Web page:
• Thu, Sep 1 2011

Celebrating 40+ Women As ‘Sex Symbols’ Is Bad For Your Fertility, Ladies

More and more women are trying to conceive at later ages and The New York Times has singled out exactly three culprits: Julia Roberts, Halle Berry, and Salma Hayek. These 40+ actresses not only have the gall to claim themselves as “sex symbols” well beyond their 20s but also to have babies and still be regarded as sexy and gorgeous all at the same! This is unacceptable because seeing such gorgeous older women with babies tells other women that their eggs aren’t aging. Right? Not really, no.

In The Times mockery of older women trying to conceive, they single out the celebration of older actresses as the reason why women don’t understand their own fertility:

The unreality is reinforced by Hollywood, much to the growing dismay of many obstetricians and gynecologists. Not only are stars in their 40s now celebrated as bona fide sex symbols (Julia Roberts, Halle Berry, Salma Hayek, the list goes on), but judging from media coverage, they seem to be reproducing like rabbits.

“All women see is celebrities over 40 getting pregnant,” lamented Shari Brasner, a New York obstetrician and gynecologist.

The piece goes on to collect pitiful quotes from women, slaves to their pilates and diet regimes, who don’t understand that they’re encountering conception problems in their 40s. The article not only depicts older successful career women in a poor, pathetic light — reducing them to vanities about hair and teeth and the tautness of skin — but also suggests that the acknowledgement of older, beautiful actress is a bad epidemic among women.

I suppose under those sentiments, women of 40 should just be seen unglamorous, unsexy, undesirable, and completely barren. That’s perhaps what we really we should think of them, right?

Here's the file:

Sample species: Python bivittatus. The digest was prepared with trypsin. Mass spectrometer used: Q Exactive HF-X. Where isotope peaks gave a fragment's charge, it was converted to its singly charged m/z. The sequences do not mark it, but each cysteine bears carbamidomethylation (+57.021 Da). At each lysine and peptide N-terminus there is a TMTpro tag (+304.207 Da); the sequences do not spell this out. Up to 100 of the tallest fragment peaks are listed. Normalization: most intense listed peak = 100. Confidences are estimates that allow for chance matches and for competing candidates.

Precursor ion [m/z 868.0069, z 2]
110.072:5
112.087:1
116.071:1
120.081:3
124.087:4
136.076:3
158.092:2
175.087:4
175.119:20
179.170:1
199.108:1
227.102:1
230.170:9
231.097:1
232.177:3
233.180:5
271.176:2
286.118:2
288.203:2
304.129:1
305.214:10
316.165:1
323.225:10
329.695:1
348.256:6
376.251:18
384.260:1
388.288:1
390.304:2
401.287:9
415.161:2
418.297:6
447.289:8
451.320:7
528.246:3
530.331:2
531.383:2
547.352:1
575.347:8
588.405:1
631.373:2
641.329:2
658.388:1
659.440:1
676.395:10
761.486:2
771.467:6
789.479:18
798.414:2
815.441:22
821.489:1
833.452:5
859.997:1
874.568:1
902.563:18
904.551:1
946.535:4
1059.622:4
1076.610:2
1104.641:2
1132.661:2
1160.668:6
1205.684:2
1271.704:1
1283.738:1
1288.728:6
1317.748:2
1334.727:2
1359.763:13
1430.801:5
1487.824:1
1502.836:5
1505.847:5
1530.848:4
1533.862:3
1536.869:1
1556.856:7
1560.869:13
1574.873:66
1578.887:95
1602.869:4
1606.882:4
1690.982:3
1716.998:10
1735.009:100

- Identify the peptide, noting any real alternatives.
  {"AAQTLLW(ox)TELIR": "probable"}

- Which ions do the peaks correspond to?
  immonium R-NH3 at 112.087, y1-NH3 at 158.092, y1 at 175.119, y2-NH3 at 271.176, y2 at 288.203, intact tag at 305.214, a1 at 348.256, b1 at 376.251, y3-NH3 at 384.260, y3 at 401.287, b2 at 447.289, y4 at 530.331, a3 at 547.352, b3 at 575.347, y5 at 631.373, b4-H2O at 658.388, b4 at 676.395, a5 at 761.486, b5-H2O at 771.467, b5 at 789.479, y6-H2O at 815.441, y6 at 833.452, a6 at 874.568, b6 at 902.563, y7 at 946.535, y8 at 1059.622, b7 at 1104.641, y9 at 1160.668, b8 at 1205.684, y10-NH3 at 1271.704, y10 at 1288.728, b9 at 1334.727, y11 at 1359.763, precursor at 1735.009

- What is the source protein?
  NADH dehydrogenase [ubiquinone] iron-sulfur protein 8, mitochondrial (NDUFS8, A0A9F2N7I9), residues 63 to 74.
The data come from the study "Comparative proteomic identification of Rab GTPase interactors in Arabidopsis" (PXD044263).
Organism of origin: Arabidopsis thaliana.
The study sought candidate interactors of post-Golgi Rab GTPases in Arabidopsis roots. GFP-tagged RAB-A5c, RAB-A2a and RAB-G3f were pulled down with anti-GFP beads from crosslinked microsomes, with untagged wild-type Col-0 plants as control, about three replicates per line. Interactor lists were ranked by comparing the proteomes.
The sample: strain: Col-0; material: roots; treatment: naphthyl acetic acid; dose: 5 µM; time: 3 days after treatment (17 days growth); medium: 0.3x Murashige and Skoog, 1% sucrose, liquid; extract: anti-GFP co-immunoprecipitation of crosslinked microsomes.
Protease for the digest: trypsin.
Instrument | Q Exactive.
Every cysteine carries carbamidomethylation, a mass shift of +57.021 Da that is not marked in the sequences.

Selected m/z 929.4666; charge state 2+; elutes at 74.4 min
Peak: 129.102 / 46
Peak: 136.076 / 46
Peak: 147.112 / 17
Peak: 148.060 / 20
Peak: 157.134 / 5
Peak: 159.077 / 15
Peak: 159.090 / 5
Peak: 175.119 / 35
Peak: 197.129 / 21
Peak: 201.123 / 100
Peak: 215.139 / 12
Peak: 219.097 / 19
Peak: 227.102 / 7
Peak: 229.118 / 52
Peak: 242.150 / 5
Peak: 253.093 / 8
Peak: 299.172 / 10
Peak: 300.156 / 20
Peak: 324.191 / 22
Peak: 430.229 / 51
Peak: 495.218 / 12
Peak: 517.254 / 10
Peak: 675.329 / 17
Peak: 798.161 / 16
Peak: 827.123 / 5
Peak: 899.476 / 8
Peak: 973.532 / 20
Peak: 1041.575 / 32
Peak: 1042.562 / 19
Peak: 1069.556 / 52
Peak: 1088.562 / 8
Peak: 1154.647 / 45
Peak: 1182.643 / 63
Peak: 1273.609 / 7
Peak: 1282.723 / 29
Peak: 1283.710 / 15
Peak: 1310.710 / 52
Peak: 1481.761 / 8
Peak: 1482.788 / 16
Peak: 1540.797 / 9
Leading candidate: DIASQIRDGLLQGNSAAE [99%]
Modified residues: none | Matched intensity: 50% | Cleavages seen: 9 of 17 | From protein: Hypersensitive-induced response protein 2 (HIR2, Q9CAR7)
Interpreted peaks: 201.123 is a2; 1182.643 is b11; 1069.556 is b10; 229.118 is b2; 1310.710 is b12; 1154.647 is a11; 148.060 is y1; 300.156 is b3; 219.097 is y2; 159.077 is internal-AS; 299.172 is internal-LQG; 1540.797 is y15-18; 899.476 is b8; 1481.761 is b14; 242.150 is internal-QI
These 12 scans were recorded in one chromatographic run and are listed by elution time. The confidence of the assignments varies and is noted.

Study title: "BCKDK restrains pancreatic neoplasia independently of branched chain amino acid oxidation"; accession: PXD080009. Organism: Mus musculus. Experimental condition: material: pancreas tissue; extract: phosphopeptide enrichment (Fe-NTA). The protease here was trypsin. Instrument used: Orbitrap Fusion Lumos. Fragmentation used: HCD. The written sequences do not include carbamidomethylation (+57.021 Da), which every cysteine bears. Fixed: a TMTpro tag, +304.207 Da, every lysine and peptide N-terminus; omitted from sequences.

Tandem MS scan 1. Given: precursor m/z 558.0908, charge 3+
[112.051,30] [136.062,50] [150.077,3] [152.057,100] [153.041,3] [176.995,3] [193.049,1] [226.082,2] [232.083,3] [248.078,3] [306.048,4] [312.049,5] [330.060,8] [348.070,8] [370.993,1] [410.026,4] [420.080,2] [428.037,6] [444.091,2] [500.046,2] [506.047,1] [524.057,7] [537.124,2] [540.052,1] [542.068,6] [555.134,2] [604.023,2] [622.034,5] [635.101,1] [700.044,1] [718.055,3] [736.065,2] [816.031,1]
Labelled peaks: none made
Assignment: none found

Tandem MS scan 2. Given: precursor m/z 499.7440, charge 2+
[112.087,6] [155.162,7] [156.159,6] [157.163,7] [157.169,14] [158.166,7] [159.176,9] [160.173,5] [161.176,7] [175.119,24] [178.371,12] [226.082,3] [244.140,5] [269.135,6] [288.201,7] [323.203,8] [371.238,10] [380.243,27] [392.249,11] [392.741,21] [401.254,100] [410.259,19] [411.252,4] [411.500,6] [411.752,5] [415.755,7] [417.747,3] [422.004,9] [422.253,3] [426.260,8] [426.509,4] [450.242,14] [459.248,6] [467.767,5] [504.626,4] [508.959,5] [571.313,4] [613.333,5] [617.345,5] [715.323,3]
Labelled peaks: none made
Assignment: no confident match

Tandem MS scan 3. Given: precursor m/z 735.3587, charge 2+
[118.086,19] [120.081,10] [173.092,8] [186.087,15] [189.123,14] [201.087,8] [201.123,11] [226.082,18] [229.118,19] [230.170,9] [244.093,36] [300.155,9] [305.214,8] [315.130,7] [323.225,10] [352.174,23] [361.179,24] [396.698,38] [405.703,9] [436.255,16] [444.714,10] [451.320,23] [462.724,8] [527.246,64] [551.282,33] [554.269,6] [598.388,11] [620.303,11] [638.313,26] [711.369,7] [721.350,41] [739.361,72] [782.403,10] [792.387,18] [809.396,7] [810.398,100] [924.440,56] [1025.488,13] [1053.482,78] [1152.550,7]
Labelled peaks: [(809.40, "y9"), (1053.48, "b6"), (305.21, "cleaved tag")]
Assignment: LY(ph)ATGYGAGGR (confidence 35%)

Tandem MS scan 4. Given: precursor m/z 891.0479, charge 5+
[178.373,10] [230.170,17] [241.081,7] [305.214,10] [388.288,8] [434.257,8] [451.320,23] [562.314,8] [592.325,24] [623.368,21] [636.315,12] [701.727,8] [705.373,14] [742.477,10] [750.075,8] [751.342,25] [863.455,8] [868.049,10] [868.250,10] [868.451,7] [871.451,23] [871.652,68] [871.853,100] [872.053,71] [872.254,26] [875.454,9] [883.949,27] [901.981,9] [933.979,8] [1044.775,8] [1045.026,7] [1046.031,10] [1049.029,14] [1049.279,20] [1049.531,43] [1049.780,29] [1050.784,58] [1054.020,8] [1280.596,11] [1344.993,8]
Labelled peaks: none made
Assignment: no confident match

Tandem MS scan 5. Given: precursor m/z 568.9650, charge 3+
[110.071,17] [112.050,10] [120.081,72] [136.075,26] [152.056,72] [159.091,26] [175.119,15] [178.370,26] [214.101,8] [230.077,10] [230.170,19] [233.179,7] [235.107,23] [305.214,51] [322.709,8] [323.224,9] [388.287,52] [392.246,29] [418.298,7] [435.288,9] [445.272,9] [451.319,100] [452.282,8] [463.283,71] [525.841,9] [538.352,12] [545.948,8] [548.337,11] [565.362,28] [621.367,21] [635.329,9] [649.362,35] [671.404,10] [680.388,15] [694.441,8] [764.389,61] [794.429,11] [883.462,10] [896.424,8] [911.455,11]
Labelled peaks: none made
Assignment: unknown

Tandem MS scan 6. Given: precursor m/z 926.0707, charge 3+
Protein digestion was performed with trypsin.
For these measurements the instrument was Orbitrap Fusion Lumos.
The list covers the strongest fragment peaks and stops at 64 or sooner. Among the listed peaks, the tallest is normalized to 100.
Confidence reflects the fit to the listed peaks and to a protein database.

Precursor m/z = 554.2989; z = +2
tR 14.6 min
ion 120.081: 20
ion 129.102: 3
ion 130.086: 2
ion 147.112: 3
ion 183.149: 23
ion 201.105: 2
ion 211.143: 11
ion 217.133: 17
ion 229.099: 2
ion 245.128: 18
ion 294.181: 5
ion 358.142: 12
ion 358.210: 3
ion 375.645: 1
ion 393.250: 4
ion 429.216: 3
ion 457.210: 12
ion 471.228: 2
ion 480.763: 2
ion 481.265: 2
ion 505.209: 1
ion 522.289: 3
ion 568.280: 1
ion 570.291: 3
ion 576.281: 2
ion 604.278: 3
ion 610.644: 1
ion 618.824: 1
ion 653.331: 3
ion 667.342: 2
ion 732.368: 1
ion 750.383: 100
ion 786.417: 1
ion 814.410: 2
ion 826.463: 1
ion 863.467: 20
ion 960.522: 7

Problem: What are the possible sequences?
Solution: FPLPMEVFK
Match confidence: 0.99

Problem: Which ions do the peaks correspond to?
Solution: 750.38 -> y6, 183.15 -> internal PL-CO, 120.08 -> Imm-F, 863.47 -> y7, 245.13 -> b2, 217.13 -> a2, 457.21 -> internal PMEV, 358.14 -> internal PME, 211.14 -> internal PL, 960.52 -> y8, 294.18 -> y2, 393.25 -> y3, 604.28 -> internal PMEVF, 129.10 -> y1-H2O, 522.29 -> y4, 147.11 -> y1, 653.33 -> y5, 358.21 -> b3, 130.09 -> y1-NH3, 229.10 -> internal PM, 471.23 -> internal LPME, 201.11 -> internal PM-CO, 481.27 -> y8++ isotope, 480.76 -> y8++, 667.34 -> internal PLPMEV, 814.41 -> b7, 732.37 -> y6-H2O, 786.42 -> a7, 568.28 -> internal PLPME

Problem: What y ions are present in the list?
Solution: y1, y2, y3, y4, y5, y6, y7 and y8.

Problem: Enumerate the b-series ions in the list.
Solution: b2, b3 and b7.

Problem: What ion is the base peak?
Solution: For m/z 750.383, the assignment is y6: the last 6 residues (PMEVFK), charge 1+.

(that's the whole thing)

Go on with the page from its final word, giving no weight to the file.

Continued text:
Share This Post:
  • Pingback: Kate Winslet Breaking The Unsexy Mother Stereotype One Dress At A Time | Mommyish

  • Todra

    How dare women think of ourselves as sexy past a certain age. What’s the world coming to? I saw a candid shot of Demi Moore dancing at a club and she looked crazy sexy. You know what the headline said? Something along the lines of “desperate attempt at being sexy AT HER AGE.” WTH??? The media really wants to portray sexy as something that only belongs to 20 year olds. Youth may be theirs exclusively, but sexy knows no age.

  • Pingback: Labor Pains: Sure, I Was Happy To Be Pregnant – But I Missed My Barren BFFs | Mommyish

  • Christy

    While of course, women at any age can be sexy, I get the point….it has now become a common belief that having babies in your forties is perfectly fine (medically-speaking). Except it’s not fine. Any pregnancy over 35 is automatically deemed high-risk and with good reason. I remember being 30 and telling some older women how bad I wanted a baby and they were like “oh, you have all the time in the world to get pregnant. Enjoy your thirties” Wtf?

    Meanwhile, my sister had a baby at 41 and her son has a genetic disorder (he’s missing about 25 genes) that may very well have been caused by her (and her husband’s) advanced age. Having children that late in life is not to be taken lightly. If you want a baby, do it while you are still relatively young and the risk for such things is much lower.

  • Pingback: Older Moms Are At No Greater Risk For Postpartum Depression | Mommyish